Hacks for Governing SSP Boards and Board Governance

By-Law Requirements of Boards of Directors

Legally, an organization’s bylaws govern the internal mechanics of democratic decision making in organizations. This includes the following:

  • Term limits – how long members can serve.
  • Quorum – how many members must be present for a binding decision to be made.
  • Qualifications for membership – who can serve on the board. This may include specifications for credentials, lived experience, etc.
  • Qualifications for discharge from membership – reasons a member might be discharged from service.
  • Meeting guidelines – this includes the meeting times, dates, and locations (for example “meetings will take place on the third Wednesday of the month at 6pm at the offices of Generic SSP”).
  • Community agreements about behavior in meetings.

Boards legally must maintain three core officers:

  • President – responsible for board function
  • Treasurer – responsible for financial oversight of the organization
  • Secretary – responsible for records of board activities and decisions, maintained in accordance with the law

Board members are legally and financially liable for the organization and can be sued for the activities of the organization. Because of this, officers must abide by the following duties:

Duty of Care – Board members must give the same care and concern to board responsibilities as “any prudent and ordinary person” would. This means board members should be actively participating in board meetings and on committees. It also means that they should be actively working with other board directors to advance the organization’s mission and goals.

Duty of Loyalty & Duty to Recuse – Board members must place the interests of the organization ahead of their own interests. It also means publicly disclosing any conflicts of interests and not using board service as a means for personal or commercial gain by recusing themselves from decisions that may benefit them, which is also known as the duty to recuse.

Duty of Obedience – Board members agree to abide by all applicable criminal and civil laws and other regulations, and to ensure that the organization doesn’t engage in illegal or unauthorized activities.

Duty of Transparency – More recently courts and other legal arbiters have increasingly cited what amounts to the “duty of transparency” of boards of Non-Profit Organizations (NPOs). This means that their activities and decisions, and the finances of the organization, should be readily available. This is a legal requirement in most jurisdictions.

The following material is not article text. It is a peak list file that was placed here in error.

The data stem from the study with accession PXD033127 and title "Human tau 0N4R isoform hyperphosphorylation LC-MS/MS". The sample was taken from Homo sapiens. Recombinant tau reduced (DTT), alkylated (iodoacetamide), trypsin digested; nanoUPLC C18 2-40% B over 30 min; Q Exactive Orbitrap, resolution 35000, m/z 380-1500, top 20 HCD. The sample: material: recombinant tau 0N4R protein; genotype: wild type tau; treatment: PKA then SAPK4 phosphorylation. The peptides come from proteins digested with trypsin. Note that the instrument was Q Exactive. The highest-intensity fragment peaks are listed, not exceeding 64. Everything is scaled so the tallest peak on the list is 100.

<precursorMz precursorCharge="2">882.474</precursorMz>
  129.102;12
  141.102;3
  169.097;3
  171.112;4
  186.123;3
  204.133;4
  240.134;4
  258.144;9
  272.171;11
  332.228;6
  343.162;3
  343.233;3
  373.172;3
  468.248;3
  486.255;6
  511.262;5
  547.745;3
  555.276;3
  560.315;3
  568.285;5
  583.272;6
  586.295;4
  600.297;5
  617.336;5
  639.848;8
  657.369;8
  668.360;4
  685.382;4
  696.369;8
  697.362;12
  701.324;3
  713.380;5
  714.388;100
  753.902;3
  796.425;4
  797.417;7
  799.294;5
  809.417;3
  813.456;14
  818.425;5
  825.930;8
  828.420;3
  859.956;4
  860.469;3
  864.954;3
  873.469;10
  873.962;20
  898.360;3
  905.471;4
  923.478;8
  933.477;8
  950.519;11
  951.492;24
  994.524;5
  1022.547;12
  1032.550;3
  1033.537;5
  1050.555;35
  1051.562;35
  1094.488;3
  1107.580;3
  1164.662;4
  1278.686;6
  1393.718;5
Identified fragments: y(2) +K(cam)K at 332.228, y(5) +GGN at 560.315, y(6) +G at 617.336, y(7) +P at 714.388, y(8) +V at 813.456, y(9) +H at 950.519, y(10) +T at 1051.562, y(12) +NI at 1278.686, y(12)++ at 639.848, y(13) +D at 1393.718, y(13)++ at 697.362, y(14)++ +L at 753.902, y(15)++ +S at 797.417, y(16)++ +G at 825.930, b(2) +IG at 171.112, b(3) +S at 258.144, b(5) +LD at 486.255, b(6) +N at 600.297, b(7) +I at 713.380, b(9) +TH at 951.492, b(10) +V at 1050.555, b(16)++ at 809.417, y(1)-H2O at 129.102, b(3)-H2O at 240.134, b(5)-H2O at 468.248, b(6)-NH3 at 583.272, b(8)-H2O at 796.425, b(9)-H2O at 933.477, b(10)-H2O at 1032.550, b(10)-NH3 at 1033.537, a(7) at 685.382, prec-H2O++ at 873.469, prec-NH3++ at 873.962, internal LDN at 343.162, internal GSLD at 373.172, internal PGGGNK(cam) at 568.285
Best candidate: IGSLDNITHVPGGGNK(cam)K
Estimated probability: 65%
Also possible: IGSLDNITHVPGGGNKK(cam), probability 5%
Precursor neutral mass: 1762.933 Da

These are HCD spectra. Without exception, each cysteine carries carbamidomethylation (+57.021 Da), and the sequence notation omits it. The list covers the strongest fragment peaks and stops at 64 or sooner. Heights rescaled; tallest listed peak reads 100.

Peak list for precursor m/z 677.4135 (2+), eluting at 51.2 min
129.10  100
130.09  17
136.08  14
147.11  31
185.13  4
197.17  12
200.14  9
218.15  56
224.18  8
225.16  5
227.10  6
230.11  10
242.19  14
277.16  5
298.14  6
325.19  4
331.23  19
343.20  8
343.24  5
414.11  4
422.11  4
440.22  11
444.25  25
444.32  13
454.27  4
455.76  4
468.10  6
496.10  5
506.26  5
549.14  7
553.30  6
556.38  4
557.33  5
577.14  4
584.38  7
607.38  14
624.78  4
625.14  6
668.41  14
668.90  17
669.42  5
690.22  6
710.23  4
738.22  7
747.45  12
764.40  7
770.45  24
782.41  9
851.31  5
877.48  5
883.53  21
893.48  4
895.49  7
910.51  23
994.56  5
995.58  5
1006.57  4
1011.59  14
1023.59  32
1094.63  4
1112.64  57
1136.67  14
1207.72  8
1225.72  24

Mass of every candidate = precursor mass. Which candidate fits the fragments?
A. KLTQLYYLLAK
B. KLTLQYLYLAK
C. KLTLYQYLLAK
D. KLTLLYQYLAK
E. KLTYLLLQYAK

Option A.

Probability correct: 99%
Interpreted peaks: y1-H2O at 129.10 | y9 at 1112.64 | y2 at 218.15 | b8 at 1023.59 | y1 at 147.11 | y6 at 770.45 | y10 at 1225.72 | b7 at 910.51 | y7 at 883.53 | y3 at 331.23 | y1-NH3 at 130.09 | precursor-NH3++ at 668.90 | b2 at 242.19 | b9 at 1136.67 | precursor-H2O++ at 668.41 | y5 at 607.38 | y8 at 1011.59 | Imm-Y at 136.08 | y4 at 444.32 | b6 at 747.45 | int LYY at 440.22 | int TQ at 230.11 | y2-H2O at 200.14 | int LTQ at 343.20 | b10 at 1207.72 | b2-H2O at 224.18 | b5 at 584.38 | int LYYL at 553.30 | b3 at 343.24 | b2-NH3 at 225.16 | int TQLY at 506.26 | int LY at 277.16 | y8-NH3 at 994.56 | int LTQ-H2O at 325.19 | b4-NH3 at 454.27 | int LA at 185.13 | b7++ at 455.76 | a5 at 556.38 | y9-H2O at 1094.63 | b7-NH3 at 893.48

In addition, and because of these duties, board members of nonprofits are also legally required to:

  • Maintain and uphold the bylaws.
  • Only make decisions in accordance with the quorum (number of members enfranchised to vote) required by the bylaws.
  • Keep meeting minutes, which must include records of:
    • Tax filings
    • Bookkeeping records
    • Audited financial statements (the Board is responsible for making sure the ED or fiscal staff gets all required audits)

More Resources

Don’t reinvent the wheel
During our development Harm Reduction Hacks have collected together a large number of resources from around the web you can find these in our resource folder in Google Docs. We are also always looking for more so help us by suggesting any resources we may have missed.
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External Resources

Collected from around the web
There are a number of external resources that contributed to the development of Harm Reduction Hacks. Here are a selection relating to this section:


The hacks on this site are shared with you under a Creative Commons Attribution-ShareAlike 4.0 International licence. This allows you (with attribution) to adapt content for your own use, although we do ask you to then also allow others to have equal access to anything you develop. More details of this licence can be found on the Creative Commons website.


We do not claim that this is an exhaustive set of strategies, shortcuts, or tips for running an SSP. What we do suggest is that Harm Reduction Hacks offers down-to-earth, practical information for being a better leader, starting and running an SSP, and providing syringe access services. We feel we can say this with confidence because the Hacks are based on interviews with, and the experiences of, literally generations of people who have been doing harm reduction work.

Please note that nothing in this guide should be construed as legal advice. Please consult an attorney local to your area to ensure your program is in compliance with all local, state and federal regulations that apply to your situation. 

Harm Reduction Hacks site design and implimentation by Nigel Brunsdon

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